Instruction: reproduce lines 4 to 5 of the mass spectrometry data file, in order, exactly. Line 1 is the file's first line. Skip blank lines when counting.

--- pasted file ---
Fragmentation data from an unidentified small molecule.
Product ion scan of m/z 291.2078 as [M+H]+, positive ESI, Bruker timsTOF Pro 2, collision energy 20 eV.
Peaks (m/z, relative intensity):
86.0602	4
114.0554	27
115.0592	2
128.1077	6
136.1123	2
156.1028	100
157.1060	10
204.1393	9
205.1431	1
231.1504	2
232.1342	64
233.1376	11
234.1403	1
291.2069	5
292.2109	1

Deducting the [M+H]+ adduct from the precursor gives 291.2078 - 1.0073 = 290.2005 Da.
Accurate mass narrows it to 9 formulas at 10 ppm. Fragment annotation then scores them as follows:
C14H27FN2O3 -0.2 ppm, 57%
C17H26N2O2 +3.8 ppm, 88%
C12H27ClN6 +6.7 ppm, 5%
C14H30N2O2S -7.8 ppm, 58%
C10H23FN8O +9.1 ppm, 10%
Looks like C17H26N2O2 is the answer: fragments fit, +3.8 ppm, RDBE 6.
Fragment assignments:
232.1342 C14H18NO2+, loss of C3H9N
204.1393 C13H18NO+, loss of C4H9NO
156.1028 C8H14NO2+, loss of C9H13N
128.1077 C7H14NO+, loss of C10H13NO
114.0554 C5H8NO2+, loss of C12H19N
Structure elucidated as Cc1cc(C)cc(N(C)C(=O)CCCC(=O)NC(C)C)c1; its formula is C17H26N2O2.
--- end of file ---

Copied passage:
86.0602	4
114.0554	27